[7/8/2009 9:00:41 PM] Vagus Adversor: Cookies? Gone? In your house?

[7/8/2009 9:00:55 PM] Aemilia: I might have to go buy some cookie dough tonight

[7/8/2009 9:01:05 PM] Megan: Whatever do you mean by that, my love?

[7/8/2009 9:01:26 PM] Vagus Adversor: You just make more whenever that happens, I thought.

[7/8/2009 9:01:38 PM] Megan: Not always.
[7/8/2009 9:01:43 PM] Megan: We had to make pudding the other day.
[7/8/2009 9:01:46 PM] Megan: It was a terrible trial.

[7/8/2009 9:01:53 PM] Aemilia: That is sad

[7/8/2009 9:02:01 PM] Megan: (We were out of flour, oddly enough.)

[7/8/2009 9:02:14 PM] Aemilia: I don't think I've ever been over to your house before when there weren't cookies around in some way, shape, or form

Wednesday, July 8, 2009

The Enchanted 15: Source

A day late again, and I can't even blame photo upload issues. I had it all written and simply failed to hit "publish post". It's been a long week.

Part 3 in an ongoing series based on Jen's Enchanted 15 workshop.

Last October and November I had a practice I called Port Therapy. The germ of the idea started when I realized that I wasn't visiting Franciscan's perpetual adoration chapel at all because I didn't have time in my schedule for a full holy hour. So I told myself, "Fine, you don't have a 60-minute chunk. Do you have a 10-minute chunk?" It turns out I did, and 5 days a week I would spend 10 minutes of my morning in the chapel. (Adding up to almost a full holy hour per week.)

The beginning of the practice corresponded with a rather difficult period in my life. So I told God my terms: I was going to show up in the chapel and I was going to sit there for 10 minutes. I did not guarantee that I would pray. I just sat there and let my body and my thoughts do whatever they wanted. I usually ended up facedown and crying (my body is funny like that), but my thoughts went everywhere. Sometimes I did pray. Sometimes I felt something. Sometimes I just sat and fidgeted for 10 minutes and then walked away feeling nothing.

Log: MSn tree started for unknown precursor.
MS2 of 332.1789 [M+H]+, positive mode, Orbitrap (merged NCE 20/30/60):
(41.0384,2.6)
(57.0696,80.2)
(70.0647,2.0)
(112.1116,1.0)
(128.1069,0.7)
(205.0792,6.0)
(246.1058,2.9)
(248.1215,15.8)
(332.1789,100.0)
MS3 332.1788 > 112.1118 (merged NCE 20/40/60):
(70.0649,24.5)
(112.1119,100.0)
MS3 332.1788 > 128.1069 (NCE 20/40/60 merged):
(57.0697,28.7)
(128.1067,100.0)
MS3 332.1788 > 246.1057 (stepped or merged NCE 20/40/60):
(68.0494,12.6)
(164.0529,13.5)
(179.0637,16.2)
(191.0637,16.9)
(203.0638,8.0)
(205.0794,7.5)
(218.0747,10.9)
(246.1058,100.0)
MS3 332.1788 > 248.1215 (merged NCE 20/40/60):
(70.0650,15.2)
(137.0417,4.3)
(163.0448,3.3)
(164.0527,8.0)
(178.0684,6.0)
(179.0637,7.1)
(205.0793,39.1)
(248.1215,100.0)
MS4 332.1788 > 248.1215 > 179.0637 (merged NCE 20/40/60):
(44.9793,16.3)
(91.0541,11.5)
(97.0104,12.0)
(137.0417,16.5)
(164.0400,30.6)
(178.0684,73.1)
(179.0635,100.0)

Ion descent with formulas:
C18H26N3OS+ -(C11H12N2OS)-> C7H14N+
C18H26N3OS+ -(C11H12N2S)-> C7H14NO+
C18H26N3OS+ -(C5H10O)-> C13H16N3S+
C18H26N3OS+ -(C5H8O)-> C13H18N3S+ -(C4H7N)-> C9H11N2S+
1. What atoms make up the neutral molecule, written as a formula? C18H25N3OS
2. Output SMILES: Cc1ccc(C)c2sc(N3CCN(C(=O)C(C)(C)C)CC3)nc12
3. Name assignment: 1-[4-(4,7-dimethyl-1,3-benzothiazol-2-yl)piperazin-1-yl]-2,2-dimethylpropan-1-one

But I showed up, and it was those 10 minutes a day that kept me sane and kept me in the habit of putting myself in a place where God could speak to me if He wanted to.

So far I've been kind of lame at actually doing the Enchanted 15. Interestingly, the one time I did it I wrote for 20 minutes because once I started I didn't want to stop. Still, I've been justifying not setting that timer on the grounds that I don't feel like writing.

Well, nine months ago I didn't feel like praying, but I still showed up. Maybe that's what I need to tell myself--that if I have to I can spend 15 minutes a day sitting in front of a blank Word document. Maybe something will come, maybe it won't, but I need that habit of showing up and putting myself in a place where God can speak to me if He wants to.

You see, writing is prayer. For the last several years I've kept a prayer journal off and on (I'm more off than on lately) and it was some of the best prayer that I've ever had. I didn't always have something that I felt like writing. In fact, I didn't often have something that I felt like writing. When I didn't have any ideas of my own I would read a Psalm and write whatever came to me from that. My journal has a lot of paraphrased Psalms in it; it also has a lot of entries where a word or phrase or image would spark something and I would be off.

So, I've given myself an assignment for this week: Get out my prayer journal and my Bible. Read Psalm 1. Read it carefully. Spend as much time as I possibly can just soaking it in. Then spend 15 minutes writing.

Image credit: The photo is one of my own that I happened to have lying about (taken about a year ago to demonstrate that I hold my pencil funny), but inspired by the header of Jen's series.

Monday, July 6, 2009

How to make a 2-year-old's day

Two weeks ago Saturday, my whole family went down to Scott's family's house to join them in a barbeque. The Little Princess spent most of her time chasing the dog all around the house. In the sixteen days since, she has talked about petting that dog at least once a day (often several times per day). Sometimes for variety she'll throw in "'Cott's house!", "I see 'Cott!", or her version of the name of one of his brothers.

(We taught her that brother's name because she kept calling him "'Cott." [In her defense, they look quite a bit alike.] I should see if I can round up good pictures of all the siblings so she knows their names next time.)

Mom suggested that I see if she can identify a picture of the dog, so today I got on Facebook and found a picture of the dog that I happened to take last summer. Then I printed it off and presented it to LP. (The printer only does black and white, but the dog is black and white anyway so all was well.) Sure enough, LP correctly identified the dog and then carried the picture around babbling happily about "'Cott's house!", etc.

Now she's napping with the picture on her pillow.

Quote of the Day

"I need you to hold my hand while I'm letting go!"

Saturday, July 4, 2009

Girlhood and Lost Innocence

Last night I was going through the archives at MommyWrites (You happy few who read this should all go read her stuff; she writes the sort of things I would write if I were cooler.) and came across this post, which led me to this article.